Moreover, Theresa May and her Business Secretary, Greg Clark, appear to be more serious in their vision of an interventionist industrial strategy than some of their predecessors, particularly those in the previous Conservative Government under David Cameron. This Green Paper very much reflects the philosophy that the Prime Minister set out in last year’s Party Conference speech that highlighted “the good that government can do” when it intervenes in markets. It is significant, therefore, that a key component of the strategy focuses on how the Government can support certain UK industries that already exhibit high productivity and competitive advantages at a global level. These sectors include aerospace, automotive, the life sciences, the creative industries, digital, financial services and professional and business services and have generated significant growth in recent years. As part of this, the Government will work with industry to develop ‘sector deals’ where specific policy proposals will be developed to upgrade a respective industry’s productivity.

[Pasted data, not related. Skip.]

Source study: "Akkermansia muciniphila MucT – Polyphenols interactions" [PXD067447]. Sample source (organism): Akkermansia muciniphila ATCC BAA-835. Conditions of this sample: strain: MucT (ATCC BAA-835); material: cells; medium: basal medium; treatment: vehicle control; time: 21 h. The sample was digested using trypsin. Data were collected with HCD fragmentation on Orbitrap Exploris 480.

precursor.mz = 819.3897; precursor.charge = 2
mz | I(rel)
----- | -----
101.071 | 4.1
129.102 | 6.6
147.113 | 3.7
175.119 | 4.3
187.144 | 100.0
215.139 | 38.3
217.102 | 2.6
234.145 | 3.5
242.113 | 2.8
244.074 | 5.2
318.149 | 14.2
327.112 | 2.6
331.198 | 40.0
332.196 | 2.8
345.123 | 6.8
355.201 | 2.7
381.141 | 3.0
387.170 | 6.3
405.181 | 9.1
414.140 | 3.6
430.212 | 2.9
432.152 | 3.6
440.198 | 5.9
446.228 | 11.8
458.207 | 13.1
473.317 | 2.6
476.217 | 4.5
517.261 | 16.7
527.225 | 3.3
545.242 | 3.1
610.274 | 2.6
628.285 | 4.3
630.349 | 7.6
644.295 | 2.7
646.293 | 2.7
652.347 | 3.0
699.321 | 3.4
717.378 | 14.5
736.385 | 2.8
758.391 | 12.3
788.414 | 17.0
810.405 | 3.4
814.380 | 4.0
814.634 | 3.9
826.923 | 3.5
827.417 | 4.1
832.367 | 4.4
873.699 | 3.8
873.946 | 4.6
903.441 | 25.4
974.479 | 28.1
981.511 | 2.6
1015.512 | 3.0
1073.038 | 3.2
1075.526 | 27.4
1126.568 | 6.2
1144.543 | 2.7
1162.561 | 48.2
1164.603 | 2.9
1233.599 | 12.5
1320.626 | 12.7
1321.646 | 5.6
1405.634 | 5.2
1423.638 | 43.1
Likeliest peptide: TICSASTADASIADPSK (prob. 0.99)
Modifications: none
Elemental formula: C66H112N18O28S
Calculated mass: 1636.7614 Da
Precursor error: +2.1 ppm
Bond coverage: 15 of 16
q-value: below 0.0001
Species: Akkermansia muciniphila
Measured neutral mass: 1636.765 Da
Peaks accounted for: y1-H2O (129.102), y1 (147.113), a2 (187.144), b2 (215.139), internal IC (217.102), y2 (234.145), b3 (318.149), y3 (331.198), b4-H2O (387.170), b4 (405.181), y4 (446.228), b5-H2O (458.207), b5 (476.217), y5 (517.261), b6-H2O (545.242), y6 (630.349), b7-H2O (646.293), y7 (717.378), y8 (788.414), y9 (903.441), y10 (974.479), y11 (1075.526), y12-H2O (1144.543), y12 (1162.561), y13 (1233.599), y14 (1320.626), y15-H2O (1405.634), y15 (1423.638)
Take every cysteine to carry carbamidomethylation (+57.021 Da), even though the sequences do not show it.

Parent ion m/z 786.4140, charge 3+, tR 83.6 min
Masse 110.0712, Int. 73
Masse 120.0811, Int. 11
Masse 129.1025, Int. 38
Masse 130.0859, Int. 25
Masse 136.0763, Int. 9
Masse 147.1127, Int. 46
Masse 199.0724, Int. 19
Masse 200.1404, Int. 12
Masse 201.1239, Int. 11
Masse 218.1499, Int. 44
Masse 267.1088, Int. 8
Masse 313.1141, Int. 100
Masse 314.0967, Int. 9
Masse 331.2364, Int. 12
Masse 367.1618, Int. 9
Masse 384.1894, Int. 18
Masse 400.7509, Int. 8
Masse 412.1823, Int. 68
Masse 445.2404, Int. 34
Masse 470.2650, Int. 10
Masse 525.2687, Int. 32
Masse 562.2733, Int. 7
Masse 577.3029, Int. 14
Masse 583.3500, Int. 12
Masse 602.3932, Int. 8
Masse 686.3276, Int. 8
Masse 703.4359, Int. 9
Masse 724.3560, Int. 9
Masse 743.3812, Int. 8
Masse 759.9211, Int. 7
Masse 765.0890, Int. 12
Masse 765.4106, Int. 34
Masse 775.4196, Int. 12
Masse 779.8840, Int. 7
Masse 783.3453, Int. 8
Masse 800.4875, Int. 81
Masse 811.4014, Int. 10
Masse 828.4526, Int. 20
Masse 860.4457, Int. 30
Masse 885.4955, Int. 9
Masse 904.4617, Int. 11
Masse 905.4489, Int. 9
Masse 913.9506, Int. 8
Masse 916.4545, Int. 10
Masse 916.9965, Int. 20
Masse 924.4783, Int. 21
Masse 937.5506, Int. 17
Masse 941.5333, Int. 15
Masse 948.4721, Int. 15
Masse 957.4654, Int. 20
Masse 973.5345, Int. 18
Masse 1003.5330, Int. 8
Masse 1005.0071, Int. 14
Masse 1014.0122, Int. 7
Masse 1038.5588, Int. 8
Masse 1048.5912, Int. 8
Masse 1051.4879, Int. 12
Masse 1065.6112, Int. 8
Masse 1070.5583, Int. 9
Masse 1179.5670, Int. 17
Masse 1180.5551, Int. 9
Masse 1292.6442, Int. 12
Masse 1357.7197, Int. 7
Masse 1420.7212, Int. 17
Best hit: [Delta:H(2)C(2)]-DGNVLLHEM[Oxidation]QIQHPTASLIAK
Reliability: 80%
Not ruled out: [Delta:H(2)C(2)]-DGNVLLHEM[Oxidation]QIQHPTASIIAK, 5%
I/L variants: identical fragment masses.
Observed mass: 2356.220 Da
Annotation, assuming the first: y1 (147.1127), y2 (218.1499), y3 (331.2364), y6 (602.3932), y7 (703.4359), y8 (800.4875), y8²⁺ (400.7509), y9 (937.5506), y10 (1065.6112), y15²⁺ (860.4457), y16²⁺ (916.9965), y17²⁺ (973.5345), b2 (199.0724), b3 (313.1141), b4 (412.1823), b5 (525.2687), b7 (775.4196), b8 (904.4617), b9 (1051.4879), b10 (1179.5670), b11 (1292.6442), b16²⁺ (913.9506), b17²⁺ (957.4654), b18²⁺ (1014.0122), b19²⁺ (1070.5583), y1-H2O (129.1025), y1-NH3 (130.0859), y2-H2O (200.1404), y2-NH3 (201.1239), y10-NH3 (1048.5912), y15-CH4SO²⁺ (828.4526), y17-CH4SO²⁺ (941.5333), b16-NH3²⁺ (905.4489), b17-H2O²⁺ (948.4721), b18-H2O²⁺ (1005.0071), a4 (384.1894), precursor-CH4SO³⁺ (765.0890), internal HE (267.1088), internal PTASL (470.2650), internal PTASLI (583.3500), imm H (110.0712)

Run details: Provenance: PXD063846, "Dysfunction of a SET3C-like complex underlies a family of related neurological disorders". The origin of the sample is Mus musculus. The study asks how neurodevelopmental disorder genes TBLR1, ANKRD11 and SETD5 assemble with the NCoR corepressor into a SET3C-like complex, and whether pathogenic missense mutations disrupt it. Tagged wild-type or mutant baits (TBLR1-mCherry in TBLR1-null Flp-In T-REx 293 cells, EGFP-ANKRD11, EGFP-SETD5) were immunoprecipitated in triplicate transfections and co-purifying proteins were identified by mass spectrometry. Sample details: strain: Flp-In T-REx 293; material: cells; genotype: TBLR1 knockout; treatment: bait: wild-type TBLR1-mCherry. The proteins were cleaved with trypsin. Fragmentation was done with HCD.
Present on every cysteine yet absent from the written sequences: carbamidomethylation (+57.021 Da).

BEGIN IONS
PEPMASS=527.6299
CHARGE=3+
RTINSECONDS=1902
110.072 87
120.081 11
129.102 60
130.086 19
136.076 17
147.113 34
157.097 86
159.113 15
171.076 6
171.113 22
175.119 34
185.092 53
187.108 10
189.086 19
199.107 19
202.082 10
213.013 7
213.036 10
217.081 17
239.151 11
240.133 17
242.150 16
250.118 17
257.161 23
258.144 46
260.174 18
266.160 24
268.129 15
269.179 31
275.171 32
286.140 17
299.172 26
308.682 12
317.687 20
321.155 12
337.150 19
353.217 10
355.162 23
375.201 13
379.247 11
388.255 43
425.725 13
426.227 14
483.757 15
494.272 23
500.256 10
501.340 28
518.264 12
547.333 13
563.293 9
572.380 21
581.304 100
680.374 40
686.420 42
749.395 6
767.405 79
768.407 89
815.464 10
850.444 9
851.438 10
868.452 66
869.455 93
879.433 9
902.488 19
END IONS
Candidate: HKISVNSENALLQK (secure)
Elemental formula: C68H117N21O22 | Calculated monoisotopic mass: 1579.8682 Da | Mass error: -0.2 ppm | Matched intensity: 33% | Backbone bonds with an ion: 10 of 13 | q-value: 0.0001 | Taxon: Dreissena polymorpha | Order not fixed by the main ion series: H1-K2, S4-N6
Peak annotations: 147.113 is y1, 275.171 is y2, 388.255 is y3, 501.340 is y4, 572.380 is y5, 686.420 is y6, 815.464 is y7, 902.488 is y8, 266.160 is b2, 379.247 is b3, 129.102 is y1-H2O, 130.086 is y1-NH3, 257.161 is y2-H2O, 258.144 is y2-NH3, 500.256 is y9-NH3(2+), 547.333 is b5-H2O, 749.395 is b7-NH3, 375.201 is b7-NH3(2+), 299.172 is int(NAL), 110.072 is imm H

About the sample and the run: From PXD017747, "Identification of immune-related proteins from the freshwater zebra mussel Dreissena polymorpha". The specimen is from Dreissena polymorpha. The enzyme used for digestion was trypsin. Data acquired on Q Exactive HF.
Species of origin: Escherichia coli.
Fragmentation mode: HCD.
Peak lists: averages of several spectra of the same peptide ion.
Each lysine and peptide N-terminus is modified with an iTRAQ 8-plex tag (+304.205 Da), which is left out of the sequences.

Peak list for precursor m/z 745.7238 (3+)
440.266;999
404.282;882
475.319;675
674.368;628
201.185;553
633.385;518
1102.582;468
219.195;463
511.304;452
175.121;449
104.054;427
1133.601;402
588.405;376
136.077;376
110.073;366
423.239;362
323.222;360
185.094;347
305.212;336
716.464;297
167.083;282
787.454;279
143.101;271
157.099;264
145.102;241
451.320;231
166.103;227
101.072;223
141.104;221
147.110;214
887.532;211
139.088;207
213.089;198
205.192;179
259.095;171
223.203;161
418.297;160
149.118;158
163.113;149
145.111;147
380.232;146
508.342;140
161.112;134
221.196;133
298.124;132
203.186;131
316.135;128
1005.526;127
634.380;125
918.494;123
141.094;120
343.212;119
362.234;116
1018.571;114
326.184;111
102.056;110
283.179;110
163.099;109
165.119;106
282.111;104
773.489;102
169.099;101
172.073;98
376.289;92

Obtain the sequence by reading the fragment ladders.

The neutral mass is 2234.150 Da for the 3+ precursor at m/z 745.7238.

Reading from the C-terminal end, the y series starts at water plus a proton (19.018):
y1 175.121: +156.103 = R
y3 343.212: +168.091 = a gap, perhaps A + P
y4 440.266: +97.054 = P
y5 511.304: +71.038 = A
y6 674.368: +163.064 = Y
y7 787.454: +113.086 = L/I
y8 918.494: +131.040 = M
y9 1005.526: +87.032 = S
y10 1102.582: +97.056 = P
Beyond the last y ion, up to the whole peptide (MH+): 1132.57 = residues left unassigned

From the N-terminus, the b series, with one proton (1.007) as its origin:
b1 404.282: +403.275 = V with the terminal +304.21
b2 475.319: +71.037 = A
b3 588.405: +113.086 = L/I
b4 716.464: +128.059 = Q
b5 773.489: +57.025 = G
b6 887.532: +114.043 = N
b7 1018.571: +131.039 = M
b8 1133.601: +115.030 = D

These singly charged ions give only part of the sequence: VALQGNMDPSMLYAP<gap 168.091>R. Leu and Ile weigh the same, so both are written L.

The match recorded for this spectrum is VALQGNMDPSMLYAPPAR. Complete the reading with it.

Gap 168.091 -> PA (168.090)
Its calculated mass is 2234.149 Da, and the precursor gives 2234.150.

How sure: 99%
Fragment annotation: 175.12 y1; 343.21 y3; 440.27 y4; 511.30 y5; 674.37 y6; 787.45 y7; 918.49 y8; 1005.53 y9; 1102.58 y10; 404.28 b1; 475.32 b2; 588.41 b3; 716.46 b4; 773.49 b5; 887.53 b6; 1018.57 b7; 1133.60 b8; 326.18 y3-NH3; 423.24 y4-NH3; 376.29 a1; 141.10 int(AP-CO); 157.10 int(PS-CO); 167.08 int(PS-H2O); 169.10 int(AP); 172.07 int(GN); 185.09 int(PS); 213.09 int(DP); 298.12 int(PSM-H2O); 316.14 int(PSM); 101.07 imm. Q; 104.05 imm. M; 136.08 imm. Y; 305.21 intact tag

To many, this approach represents a significant change in policy. For some, this change will be welcomed, while others will be more sceptical. Indeed, it was only relatively recently that the phrase ‘industrial strategy’ was considered an anathema to free-market Conservatives in government, particularly as it evoked policies of the nationalised industries of the 1970s under the Wilson and Callaghan Governments. The standard criticism of this type of industrial policy was that it is all about “picking winners” – in which government ministers and officials backed certain industries and sectors over others. Free-marketeers have often argued that the UK government has a poor track record of picking winners compared to the free market – and any attempt to revive such a policy will be doomed to fail.